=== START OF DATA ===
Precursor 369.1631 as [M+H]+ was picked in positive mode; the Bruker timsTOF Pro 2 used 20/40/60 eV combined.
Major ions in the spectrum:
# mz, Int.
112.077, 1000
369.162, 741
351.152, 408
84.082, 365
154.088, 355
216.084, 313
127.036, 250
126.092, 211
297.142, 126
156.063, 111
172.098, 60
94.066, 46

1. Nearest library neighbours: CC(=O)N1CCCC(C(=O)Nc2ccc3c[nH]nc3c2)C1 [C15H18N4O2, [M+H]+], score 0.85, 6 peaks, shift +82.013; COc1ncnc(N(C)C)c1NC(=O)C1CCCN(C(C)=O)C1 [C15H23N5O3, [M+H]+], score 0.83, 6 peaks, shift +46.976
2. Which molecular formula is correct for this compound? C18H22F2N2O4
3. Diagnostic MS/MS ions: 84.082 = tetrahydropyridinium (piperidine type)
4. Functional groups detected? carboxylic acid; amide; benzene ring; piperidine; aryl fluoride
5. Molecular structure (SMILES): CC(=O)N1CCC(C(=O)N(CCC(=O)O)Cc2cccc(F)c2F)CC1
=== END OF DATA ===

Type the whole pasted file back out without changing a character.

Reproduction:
Precursor 369.1631 as [M+H]+ was picked in positive mode; the Bruker timsTOF Pro 2 used 20/40/60 eV combined.
Major ions in the spectrum:
# mz, Int.
112.077, 1000
369.162, 741
351.152, 408
84.082, 365
154.088, 355
216.084, 313
127.036, 250
126.092, 211
297.142, 126
156.063, 111
172.098, 60
94.066, 46

1. Nearest library neighbours: CC(=O)N1CCCC(C(=O)Nc2ccc3c[nH]nc3c2)C1 [C15H18N4O2, [M+H]+], score 0.85, 6 peaks, shift +82.013; COc1ncnc(N(C)C)c1NC(=O)C1CCCN(C(C)=O)C1 [C15H23N5O3, [M+H]+], score 0.83, 6 peaks, shift +46.976
2. Which molecular formula is correct for this compound? C18H22F2N2O4
3. Diagnostic MS/MS ions: 84.082 = tetrahydropyridinium (piperidine type)
4. Functional groups detected? carboxylic acid; amide; benzene ring; piperidine; aryl fluoride
5. Molecular structure (SMILES): CC(=O)N1CCC(C(=O)N(CCC(=O)O)Cc2cccc(F)c2F)CC1